This isn’t going to be another one of those “six steps and you’re cured” kind of posts about the problem of overwhelm. That’s because if you don’t solve the fundamental mindset problem underlying overwhelm then you’re unlikely to solve the overwhelm – no matter how many steps you take.
And here’s the real problem that underlies overwhelm: you’re operating from reactivity.
In the modern world, we are all constantly accosted by the outside forces. We are accosted by well-meaning people who tell us what we should be doing. We are accosted by information and news. We are accosted by people who want something from us. We are accosted by messages of consumerism. We are accosted by emails and social media. And more….
The key to overwhelm lies in our reactions – or non reactions – to all of these assaults on our peace and well-being. If you are operating from a place of reactivity, it means that each time you run into one of these assaults, it provokes a reaction in you – often an emotional one. That’s exhausting and draining.
Example: A Reactive Facebook Feed
For example, say you’re on Facebook, looking through the newsfeed. Say you run across a post from a friend about an abduction. You see a bunch of grisly detail about how it happened, where it happened, to whom it happened. You see a bunch of comments from other people who are up in arms about how awful it all is, how unsafe the world is, and on and on.
This is a perfect example of reactivity: you have just been pulled into one of the worst kinds of reactivity, which is fear-based. Fear is a very strong reactive driver of our human behavior.
Once you get sucked into that, it releases a flood of neurotransmitters and hormones that put you in an anxious state – making you more susceptible to reacting to the next thing that comes along.
And so it goes, from one reaction to the next – each one of them prompting a feeling of “I should do something about that!!” combined with a knowing that you just don’t have the time or resources to do something about everything.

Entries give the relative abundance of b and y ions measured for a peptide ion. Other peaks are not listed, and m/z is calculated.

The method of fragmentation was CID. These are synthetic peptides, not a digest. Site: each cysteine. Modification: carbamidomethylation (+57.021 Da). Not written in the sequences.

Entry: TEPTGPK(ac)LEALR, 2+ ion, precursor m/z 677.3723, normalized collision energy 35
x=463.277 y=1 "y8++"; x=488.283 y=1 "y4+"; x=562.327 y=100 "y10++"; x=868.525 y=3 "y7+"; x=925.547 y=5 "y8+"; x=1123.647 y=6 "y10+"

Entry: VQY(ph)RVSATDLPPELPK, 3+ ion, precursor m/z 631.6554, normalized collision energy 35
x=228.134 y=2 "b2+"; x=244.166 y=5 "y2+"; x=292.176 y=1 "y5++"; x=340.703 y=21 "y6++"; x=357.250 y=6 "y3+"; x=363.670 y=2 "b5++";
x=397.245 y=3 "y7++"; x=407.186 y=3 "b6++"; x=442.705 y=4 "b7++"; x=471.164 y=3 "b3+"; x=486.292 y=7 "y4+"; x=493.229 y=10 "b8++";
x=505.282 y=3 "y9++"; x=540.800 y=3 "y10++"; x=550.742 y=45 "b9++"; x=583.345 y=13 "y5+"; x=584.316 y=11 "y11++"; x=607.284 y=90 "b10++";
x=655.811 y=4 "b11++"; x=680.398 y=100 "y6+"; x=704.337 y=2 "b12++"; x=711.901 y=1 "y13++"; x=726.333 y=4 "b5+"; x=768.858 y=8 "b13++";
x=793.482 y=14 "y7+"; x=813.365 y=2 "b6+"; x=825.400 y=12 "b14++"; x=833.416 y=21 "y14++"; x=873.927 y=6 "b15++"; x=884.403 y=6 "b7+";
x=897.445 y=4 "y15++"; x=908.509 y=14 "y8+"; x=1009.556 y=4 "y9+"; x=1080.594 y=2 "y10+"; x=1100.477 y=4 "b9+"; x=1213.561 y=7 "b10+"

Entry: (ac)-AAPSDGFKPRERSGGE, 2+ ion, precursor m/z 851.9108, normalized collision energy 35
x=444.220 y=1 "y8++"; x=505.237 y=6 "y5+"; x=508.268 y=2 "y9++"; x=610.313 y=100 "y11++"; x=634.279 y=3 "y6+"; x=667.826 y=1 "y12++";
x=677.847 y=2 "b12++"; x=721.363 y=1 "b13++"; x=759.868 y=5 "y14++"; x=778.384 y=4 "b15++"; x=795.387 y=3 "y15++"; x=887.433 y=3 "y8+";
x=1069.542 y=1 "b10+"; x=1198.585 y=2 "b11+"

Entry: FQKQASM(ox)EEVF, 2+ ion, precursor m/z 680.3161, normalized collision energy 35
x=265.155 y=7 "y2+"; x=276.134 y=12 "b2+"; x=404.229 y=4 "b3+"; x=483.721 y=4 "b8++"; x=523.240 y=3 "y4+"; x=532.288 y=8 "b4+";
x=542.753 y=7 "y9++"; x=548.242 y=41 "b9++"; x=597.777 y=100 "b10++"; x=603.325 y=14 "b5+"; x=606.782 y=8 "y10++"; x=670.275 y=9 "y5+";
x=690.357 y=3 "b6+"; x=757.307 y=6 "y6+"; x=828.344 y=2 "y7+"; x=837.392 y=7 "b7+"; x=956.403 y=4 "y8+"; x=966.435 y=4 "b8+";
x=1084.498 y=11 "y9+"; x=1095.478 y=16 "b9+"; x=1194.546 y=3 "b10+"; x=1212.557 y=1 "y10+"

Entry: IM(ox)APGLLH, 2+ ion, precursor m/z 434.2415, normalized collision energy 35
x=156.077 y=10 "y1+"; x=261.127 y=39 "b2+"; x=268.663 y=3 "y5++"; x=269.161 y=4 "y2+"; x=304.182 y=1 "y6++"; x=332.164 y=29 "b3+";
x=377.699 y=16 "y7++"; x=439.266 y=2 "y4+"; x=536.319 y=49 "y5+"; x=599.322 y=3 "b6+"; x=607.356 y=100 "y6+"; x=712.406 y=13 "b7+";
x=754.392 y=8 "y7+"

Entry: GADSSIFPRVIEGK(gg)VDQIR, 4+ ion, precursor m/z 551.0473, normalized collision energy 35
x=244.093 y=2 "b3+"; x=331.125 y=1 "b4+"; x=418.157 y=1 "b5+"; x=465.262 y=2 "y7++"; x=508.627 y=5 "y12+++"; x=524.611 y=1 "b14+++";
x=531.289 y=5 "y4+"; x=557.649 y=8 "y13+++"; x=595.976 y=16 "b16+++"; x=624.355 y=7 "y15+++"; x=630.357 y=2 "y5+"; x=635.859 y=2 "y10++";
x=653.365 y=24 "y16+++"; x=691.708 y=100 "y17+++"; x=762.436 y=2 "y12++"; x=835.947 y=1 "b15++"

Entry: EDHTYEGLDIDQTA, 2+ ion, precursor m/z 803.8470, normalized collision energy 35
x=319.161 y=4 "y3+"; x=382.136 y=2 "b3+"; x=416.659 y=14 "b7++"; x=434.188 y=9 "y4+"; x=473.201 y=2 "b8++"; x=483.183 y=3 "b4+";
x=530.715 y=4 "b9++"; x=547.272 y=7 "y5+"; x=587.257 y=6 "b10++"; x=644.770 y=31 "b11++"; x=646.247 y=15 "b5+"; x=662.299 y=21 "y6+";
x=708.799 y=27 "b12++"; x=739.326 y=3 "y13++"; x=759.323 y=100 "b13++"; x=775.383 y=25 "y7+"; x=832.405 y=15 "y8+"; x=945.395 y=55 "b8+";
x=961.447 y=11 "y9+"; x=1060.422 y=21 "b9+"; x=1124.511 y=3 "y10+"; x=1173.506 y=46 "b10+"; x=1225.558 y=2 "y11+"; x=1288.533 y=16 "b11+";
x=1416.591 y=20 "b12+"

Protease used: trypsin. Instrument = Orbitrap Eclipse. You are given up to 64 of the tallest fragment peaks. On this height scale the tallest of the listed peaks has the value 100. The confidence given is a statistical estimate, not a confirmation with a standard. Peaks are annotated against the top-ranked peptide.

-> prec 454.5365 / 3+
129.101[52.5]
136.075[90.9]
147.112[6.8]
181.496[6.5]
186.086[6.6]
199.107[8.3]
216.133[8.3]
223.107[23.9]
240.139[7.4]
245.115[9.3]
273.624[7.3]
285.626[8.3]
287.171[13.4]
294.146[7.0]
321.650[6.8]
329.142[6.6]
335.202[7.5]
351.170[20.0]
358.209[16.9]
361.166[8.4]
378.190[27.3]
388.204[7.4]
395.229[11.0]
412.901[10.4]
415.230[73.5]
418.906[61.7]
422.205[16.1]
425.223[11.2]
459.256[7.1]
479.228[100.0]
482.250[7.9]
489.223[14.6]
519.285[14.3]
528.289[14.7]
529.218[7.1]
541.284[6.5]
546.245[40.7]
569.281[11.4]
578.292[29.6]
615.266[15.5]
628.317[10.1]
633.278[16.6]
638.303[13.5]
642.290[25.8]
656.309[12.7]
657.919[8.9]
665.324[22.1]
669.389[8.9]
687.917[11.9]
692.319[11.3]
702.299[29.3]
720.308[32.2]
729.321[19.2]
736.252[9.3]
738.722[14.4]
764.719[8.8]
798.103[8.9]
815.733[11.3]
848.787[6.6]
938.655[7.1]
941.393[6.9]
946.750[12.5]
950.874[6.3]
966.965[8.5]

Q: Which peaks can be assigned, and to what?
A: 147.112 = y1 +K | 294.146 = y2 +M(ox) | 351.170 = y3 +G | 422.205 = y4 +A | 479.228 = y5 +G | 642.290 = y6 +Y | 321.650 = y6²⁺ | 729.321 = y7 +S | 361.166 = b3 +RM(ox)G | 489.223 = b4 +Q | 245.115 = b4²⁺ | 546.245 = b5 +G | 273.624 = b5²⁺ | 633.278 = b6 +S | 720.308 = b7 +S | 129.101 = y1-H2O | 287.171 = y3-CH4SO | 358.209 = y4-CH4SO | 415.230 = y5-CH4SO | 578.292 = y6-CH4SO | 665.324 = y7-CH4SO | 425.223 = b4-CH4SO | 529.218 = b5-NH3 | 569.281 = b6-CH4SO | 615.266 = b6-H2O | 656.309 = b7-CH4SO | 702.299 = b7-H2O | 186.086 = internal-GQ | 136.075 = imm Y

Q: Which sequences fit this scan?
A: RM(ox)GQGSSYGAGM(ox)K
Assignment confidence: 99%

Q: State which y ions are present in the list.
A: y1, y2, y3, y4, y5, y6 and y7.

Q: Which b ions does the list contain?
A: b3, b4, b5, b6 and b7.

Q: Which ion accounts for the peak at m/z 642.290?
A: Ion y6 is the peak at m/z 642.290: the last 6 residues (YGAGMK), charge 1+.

It doesn’t have to be Facebook, either. The same thing goes for watching the news, listening to negative colleagues, etc. Any source of information or feedback into your life that makes you feel like you should be doing something about it, that you should add it to your “to do” list, is causing reactivity.
Before you get the impression that I’m going to say you should run off and go meditate in a monastery for six years, that’s not the point. Personally, I think that’s boring.
How to not react in a reactive world
Let’s assume you aren’t going to go for the monastery route – what do you do?
The key is to shift into a totally proactive mode of being. Once you do this, almost nothing will stop you or distract you, and you’ll find yourself being less and less reactive to all this outside noise that attempts to intrude.
A perfect example is in the writing of this post. I sat down in front of the computer in a proactive determination to get this done. While I was doing that, I got several messages from people wanting stuff from me, and I ignored them. I will come back to them later.
Just don’t get in my way when I’m on a mission. That’s proactivity.
Once you’re on that path, then overwhelm is impossible. You simply won’t let all that junk penetrate your bubble and slow you down.
Getting your priorities straight
Doing this requires that you get your priorities straightened out. It requires that you know what you really want, and you connect to that with passion and determination.
If you’ve been living for a long time in reactive mode, it may require a big-time “housecleaning” of your life. It may require some time meditating and in quiet contemplation. It may require help from someone outside of your own mind who can identify the limiting beliefs holding you back (this is one of the core things I do for my top clients).
However you do it, this is essential. Until you get connected to the core of yourself where all your passion and enthusiasm lies, and that connection becomes so strong that nothing else can interfere, then each time you encounter some outside input, you will find yourself back in reactive mode.
And that brings you back into overwhelm.
It isn’t an easy journey to permanently rid yourself of reactivity in our overloaded world. Yet it is a journey well worth the taking.
If you want to eliminate overwhelm for good, then make it your mission to permanently get out of reactive mode. You’ll find that in the process of making that shift, it can eliminate anxiety, depression, and a host of other problems as well.